DIANELLA resident Vanessa Vlajkovic has become the first deafblind Western Australian to enter university.
The 19-year-old, who was named WA’s 2016 young person of the year, has signed up to study journalism at Edith Cowan, but admits she’s not sure whether it’ll take off as a career.
Ms Vlajkovic says she’s got humble ambitions at heart; hoping for a “normal-ish life” and to be able to communicate better with her non-signing family.
She was born blind and her hearing deteriorated when she turned seven as a result of auditory nerve damage.
By 16, hearing aids were ineffective so she tossed them out and learned Tactile Auslan (sign language using touch), which made high school a confusing and lonely experience.
“Just the restrictions on freedom — having no friends, it was so lonely,” she recalls. “I almost moved schools to be with deaf students but people kept persuading me to stay where I was, so I battled it out.” Ms Vlajkovic says.
Life took a turn for the better after high school when she embraced being deafblind as part of her identity.
She communicates with a device that converts text and email into braille, and doesn’t think deafness will be a barrier.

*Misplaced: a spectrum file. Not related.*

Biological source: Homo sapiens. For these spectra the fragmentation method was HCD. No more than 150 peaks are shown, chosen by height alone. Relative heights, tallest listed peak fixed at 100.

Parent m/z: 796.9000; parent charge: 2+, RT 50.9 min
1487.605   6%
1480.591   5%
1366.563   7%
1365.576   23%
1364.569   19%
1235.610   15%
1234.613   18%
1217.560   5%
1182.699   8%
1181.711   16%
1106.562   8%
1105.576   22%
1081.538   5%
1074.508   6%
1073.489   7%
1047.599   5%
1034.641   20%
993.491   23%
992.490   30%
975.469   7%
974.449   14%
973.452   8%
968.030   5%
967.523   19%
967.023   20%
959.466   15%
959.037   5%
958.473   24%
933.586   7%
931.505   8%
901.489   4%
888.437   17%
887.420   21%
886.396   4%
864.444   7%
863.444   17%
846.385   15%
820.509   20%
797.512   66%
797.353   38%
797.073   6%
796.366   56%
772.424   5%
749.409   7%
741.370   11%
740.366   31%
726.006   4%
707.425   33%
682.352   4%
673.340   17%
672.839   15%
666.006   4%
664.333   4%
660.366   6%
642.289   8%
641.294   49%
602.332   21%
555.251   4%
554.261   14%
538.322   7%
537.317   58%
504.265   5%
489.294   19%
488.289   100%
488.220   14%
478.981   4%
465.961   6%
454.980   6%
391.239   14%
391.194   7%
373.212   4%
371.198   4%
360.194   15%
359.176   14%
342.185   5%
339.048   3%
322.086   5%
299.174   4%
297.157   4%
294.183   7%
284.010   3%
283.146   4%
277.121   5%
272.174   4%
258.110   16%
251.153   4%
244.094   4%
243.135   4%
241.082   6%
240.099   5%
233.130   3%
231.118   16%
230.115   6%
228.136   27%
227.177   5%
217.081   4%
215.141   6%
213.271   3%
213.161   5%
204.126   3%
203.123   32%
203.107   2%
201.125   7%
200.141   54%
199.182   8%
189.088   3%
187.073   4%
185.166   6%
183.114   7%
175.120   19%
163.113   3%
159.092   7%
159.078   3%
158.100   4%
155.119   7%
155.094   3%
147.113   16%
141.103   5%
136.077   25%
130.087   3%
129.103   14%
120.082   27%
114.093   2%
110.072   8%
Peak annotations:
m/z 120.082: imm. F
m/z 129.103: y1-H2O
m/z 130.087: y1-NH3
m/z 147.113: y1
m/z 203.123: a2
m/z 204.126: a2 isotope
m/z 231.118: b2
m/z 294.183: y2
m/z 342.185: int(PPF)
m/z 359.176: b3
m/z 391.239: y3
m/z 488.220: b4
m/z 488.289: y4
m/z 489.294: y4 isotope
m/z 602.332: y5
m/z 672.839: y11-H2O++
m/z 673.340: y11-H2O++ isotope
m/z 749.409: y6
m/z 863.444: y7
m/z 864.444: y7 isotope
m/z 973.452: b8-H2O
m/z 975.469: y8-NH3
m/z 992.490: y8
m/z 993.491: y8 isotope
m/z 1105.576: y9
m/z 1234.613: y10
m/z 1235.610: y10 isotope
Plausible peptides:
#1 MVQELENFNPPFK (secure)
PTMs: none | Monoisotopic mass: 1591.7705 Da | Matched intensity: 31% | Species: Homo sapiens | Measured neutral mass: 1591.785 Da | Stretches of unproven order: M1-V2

“The hardest is not being able to communicate with my family, they don’t sign,” Ms Vlajkovic said.
“I don’t want a piece of metal on either side of my head when I have a beautiful, intimate language I can use instead…I feel as though it would be unnatural for me and I am unwilling to go through surgery and many months of adapting to new sounds because it just isn’t me.”
When she’s not staying up late procrastinating on assignments, Ms Vlajkovic tumbles at West Coast Fury as a cheerleader.
“I am the flyer in my group stunt, which means I get tossed around in the air and perform different tricks. It’s exhilarating and my worries go right out the window the second I cross the gym’s threshold.”
by TRILOKESH CHANMUGAM